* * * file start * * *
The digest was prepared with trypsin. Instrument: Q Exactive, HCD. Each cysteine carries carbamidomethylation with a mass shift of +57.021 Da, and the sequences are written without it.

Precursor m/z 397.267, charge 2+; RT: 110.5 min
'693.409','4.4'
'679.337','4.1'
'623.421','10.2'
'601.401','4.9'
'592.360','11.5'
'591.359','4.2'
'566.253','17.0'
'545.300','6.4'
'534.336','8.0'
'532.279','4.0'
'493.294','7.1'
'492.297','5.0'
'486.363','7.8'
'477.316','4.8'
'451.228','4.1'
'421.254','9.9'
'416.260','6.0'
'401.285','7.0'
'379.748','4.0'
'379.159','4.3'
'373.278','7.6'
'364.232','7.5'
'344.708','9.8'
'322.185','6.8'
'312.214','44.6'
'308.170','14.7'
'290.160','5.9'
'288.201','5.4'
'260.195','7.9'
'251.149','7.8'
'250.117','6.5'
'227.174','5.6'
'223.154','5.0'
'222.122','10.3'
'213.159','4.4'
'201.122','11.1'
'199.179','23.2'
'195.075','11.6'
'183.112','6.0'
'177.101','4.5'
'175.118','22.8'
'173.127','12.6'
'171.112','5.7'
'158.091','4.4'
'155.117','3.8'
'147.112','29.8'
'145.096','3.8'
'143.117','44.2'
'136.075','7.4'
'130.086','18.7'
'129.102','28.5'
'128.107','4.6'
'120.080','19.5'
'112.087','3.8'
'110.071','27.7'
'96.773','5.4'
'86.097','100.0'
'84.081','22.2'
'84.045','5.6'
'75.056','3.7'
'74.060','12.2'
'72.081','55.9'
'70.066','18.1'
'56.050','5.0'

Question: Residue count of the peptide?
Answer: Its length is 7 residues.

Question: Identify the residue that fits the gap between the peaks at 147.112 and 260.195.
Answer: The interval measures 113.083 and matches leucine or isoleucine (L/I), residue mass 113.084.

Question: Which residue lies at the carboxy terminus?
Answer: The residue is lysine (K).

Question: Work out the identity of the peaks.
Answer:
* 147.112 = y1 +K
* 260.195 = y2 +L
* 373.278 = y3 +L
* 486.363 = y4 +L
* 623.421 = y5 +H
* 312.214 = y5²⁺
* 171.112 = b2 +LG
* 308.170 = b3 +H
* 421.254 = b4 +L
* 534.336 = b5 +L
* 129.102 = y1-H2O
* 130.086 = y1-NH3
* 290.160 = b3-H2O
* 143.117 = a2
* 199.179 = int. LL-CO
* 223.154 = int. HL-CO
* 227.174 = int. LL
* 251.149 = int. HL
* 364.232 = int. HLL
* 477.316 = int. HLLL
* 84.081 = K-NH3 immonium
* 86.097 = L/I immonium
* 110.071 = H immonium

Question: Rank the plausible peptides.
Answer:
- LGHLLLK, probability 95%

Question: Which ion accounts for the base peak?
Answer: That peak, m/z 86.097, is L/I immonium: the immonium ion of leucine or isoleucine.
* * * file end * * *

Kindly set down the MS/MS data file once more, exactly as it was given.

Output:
The digest was prepared with trypsin. Instrument: Q Exactive, HCD. Each cysteine carries carbamidomethylation with a mass shift of +57.021 Da, and the sequences are written without it.

Precursor m/z 397.267, charge 2+; RT: 110.5 min
'693.409','4.4'
'679.337','4.1'
'623.421','10.2'
'601.401','4.9'
'592.360','11.5'
'591.359','4.2'
'566.253','17.0'
'545.300','6.4'
'534.336','8.0'
'532.279','4.0'
'493.294','7.1'
'492.297','5.0'
'486.363','7.8'
'477.316','4.8'
'451.228','4.1'
'421.254','9.9'
'416.260','6.0'
'401.285','7.0'
'379.748','4.0'
'379.159','4.3'
'373.278','7.6'
'364.232','7.5'
'344.708','9.8'
'322.185','6.8'
'312.214','44.6'
'308.170','14.7'
'290.160','5.9'
'288.201','5.4'
'260.195','7.9'
'251.149','7.8'
'250.117','6.5'
'227.174','5.6'
'223.154','5.0'
'222.122','10.3'
'213.159','4.4'
'201.122','11.1'
'199.179','23.2'
'195.075','11.6'
'183.112','6.0'
'177.101','4.5'
'175.118','22.8'
'173.127','12.6'
'171.112','5.7'
'158.091','4.4'
'155.117','3.8'
'147.112','29.8'
'145.096','3.8'
'143.117','44.2'
'136.075','7.4'
'130.086','18.7'
'129.102','28.5'
'128.107','4.6'
'120.080','19.5'
'112.087','3.8'
'110.071','27.7'
'96.773','5.4'
'86.097','100.0'
'84.081','22.2'
'84.045','5.6'
'75.056','3.7'
'74.060','12.2'
'72.081','55.9'
'70.066','18.1'
'56.050','5.0'

Question: Residue count of the peptide?
Answer: Its length is 7 residues.

Question: Identify the residue that fits the gap between the peaks at 147.112 and 260.195.
Answer: The interval measures 113.083 and matches leucine or isoleucine (L/I), residue mass 113.084.

Question: Which residue lies at the carboxy terminus?
Answer: The residue is lysine (K).

Question: Work out the identity of the peaks.
Answer:
* 147.112 = y1 +K
* 260.195 = y2 +L
* 373.278 = y3 +L
* 486.363 = y4 +L
* 623.421 = y5 +H
* 312.214 = y5²⁺
* 171.112 = b2 +LG
* 308.170 = b3 +H
* 421.254 = b4 +L
* 534.336 = b5 +L
* 129.102 = y1-H2O
* 130.086 = y1-NH3
* 290.160 = b3-H2O
* 143.117 = a2
* 199.179 = int. LL-CO
* 223.154 = int. HL-CO
* 227.174 = int. LL
* 251.149 = int. HL
* 364.232 = int. HLL
* 477.316 = int. HLLL
* 84.081 = K-NH3 immonium
* 86.097 = L/I immonium
* 110.071 = H immonium

Question: Rank the plausible peptides.
Answer:
- LGHLLLK, probability 95%

Question: Which ion accounts for the base peak?
Answer: That peak, m/z 86.097, is L/I immonium: the immonium ion of leucine or isoleucine.